The other occasion from today was a completely different scenario: we were discussing possibilities to measure presence of a car in a parking lot. This is actually possible without having to hazzle with infrared-sensing or ultrasonic – you can just measure the magnetic field (of the earth) and detect when the presence of a car changes it significantly. The maker-heart starts to beat and i immediately wanted to go out and check whether this can really be done. Again with an Arduino (or Raspberry in this case) i would grab the board, find an appropriate sensor (magnetometer or any 9DOF or so), check pinout and connect it to the board, find the according library, install it, check demo code. Read a little bit about raw-values from the sensor and how to translate them into meaningful values. Configure serial, write to serial, check console. Attach a battery, because i want to put it outside underneath my car. But wait – i wouldn’t be able to see the console then. Attach an I2C or SPI TFT Monitor or LCD-Display, install library, check demo code etc.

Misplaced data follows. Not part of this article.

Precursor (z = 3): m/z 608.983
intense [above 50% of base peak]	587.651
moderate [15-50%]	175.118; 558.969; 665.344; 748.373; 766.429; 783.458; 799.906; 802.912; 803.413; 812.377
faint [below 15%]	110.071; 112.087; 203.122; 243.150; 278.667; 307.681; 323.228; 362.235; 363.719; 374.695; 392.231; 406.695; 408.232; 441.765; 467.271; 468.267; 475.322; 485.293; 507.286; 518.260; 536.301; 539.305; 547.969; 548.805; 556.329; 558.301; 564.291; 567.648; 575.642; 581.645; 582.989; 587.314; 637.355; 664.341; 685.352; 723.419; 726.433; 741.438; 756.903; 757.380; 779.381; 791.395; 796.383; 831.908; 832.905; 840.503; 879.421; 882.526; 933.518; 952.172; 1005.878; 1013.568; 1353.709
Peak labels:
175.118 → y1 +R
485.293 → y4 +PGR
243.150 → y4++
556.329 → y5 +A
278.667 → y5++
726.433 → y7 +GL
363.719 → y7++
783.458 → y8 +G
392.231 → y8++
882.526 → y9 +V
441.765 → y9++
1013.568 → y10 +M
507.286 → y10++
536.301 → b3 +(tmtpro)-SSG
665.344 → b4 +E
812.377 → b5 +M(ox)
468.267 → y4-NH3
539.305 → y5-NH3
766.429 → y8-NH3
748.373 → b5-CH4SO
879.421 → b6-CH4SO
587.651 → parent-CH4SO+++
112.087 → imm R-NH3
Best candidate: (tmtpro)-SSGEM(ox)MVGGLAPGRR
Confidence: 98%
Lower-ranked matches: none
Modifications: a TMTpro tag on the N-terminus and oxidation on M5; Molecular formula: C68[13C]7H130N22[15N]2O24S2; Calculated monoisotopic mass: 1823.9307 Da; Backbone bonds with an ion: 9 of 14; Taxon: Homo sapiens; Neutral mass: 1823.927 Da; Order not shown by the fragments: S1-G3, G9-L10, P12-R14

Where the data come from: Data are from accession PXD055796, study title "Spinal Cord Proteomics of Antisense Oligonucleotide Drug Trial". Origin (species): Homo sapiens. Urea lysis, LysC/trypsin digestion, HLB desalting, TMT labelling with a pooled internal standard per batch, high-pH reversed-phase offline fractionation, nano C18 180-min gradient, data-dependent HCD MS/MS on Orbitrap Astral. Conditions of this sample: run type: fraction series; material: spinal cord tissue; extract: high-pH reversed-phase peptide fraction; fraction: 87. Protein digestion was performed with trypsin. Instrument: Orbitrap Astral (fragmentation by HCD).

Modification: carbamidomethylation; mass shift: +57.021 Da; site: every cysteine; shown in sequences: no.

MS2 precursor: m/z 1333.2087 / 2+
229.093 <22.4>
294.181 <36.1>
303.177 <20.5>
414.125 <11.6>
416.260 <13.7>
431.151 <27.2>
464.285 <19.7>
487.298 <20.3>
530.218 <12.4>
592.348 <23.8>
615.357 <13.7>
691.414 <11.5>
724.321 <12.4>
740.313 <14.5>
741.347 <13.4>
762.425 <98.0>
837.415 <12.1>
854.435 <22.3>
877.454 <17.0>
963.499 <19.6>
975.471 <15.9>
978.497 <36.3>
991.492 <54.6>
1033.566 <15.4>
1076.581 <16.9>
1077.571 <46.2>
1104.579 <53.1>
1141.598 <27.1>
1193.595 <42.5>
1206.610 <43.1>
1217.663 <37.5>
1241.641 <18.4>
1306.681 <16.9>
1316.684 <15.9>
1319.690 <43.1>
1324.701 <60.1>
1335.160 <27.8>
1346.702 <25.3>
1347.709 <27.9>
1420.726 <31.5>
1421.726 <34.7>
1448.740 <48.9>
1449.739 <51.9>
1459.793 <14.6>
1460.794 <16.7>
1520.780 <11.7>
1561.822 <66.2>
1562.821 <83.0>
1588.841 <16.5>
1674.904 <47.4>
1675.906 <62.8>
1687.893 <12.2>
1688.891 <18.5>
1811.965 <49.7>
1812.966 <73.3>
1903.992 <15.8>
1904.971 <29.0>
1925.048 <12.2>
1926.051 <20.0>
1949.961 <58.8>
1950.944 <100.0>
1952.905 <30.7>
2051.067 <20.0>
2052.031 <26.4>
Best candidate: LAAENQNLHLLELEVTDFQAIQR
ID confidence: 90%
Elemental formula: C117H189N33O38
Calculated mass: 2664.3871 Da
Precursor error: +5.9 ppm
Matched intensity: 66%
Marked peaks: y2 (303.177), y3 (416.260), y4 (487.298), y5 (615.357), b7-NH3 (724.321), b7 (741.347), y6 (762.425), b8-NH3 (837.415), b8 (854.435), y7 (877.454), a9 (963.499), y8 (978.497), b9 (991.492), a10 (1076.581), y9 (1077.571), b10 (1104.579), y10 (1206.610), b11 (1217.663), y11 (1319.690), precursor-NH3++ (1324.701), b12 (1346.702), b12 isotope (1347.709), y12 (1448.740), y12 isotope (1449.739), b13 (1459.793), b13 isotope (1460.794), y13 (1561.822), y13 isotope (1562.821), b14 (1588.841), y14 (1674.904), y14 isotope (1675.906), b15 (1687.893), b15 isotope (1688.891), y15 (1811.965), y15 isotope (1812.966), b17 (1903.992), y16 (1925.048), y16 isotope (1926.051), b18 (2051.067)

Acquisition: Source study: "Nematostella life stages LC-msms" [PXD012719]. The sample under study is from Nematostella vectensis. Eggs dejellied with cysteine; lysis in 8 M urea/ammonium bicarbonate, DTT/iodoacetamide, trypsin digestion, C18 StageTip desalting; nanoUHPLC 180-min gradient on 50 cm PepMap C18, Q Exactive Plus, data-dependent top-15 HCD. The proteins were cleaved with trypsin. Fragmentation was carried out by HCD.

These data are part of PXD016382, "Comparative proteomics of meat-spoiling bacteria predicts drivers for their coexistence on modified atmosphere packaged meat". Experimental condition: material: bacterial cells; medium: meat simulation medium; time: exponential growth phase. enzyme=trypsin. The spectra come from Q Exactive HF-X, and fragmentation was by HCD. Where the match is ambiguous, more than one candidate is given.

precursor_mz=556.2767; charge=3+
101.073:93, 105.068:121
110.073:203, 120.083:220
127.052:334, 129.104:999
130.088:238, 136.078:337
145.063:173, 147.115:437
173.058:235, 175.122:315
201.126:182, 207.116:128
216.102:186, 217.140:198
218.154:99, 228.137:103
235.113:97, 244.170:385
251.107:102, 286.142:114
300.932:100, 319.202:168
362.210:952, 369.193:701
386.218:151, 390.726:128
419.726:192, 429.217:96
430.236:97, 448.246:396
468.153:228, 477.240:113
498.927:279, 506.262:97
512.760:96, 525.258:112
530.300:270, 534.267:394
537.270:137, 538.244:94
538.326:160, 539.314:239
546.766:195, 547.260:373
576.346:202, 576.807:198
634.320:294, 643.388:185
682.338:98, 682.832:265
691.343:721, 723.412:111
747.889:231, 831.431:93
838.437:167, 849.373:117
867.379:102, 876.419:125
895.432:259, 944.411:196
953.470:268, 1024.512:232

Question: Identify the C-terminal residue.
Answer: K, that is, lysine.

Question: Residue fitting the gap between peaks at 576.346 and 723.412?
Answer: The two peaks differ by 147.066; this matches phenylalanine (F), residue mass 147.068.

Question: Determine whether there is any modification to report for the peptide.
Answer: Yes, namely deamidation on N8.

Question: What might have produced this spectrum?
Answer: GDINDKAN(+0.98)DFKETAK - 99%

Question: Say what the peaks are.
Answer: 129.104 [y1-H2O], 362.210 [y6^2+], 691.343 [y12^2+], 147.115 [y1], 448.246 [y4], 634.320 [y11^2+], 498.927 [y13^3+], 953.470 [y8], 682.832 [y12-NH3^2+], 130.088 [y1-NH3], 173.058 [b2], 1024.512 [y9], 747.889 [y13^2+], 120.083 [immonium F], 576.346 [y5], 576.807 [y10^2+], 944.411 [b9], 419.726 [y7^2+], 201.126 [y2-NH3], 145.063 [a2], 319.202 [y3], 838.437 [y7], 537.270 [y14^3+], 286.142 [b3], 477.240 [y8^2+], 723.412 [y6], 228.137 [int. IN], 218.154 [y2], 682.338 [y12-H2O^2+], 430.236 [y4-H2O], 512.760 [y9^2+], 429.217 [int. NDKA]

With Calliope mini i have the sensor installed already. There are easy to acces standard function-blocks that give me access to the values from the magnetometer. It’s easy to display them on the built in 5×5 matrice. But even better: with only a few more clicks i can enable the radio-module and transfer the measurements to a second Calliope mini that displays them (check out this amazing remote controlled car in our image video). I could even try the light-sensor instead. Or sound. I could even shout at a parkin car “DONT YOU DARE…”.

The third one is measuring whether an elevator is working properly or not. Again the Calliope has built in functions for detection of movement or shake-events. It’s very easy to create a counter that counts every time the elevator is moving (it’s actually one of the things we do with 8yr old kids after 1-2hours of getting in touch with the platform – as a step-counter…).